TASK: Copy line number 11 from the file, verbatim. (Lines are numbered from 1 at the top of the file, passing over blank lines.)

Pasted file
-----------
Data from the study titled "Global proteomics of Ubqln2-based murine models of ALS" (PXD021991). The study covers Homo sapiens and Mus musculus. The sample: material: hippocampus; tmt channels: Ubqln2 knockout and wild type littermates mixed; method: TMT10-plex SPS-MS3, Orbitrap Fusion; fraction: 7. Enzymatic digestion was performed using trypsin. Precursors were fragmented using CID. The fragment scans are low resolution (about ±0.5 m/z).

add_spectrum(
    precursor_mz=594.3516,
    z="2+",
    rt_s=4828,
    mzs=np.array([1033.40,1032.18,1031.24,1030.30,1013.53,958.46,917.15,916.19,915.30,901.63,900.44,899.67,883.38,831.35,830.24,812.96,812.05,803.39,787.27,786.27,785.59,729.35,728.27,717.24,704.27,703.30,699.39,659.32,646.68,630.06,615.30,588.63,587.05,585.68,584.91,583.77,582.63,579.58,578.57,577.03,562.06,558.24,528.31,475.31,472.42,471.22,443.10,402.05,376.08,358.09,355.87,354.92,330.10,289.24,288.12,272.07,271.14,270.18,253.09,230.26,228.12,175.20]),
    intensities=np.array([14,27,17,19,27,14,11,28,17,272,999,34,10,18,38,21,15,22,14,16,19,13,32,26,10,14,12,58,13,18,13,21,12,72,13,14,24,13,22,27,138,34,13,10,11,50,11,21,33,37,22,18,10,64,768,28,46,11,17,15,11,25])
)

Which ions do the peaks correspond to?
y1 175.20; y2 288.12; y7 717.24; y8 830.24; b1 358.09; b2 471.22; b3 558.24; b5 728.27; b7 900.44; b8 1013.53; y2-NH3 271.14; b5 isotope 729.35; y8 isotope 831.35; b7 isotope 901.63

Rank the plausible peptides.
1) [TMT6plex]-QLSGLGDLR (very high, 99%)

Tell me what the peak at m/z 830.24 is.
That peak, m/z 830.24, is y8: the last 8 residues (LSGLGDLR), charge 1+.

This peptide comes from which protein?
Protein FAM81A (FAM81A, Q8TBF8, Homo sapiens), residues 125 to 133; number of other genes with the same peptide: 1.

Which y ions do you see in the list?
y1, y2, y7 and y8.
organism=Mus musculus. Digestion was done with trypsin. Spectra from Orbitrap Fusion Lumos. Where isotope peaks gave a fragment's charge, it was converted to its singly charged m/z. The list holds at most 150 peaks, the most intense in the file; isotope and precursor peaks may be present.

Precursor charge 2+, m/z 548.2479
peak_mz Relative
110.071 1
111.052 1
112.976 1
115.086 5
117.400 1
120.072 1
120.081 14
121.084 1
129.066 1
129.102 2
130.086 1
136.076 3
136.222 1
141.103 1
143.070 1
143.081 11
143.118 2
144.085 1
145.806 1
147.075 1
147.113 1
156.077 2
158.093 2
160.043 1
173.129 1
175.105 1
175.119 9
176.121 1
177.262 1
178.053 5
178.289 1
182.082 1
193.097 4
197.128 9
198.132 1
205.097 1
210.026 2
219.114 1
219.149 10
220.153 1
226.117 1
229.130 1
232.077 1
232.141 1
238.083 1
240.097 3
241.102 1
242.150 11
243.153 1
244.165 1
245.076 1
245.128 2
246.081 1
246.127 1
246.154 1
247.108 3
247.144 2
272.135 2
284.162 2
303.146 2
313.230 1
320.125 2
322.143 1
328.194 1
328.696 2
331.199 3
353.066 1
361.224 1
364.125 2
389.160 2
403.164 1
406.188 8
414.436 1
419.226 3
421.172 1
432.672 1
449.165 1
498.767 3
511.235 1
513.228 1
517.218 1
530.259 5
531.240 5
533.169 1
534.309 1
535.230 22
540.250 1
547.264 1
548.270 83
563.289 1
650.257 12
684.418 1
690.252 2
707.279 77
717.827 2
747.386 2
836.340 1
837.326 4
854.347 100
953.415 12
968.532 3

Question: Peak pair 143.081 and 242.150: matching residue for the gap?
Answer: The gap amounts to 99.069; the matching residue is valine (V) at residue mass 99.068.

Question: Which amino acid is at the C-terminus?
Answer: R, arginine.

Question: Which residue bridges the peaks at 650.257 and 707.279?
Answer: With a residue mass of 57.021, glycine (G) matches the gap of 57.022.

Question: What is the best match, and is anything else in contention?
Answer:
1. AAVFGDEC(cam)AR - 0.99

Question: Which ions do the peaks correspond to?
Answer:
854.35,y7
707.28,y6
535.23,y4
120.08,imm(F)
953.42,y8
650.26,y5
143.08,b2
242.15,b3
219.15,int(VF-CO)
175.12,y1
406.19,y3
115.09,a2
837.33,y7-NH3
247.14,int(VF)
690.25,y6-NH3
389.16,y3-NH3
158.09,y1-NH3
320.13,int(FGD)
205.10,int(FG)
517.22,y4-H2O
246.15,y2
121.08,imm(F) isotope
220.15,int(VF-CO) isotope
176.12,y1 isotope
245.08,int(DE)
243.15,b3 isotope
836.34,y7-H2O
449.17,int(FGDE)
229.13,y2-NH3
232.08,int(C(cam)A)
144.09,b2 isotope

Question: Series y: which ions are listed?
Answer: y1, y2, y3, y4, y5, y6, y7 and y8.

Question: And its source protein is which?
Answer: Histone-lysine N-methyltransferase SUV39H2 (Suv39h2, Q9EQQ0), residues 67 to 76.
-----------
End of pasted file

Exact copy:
Rank the plausible peptides.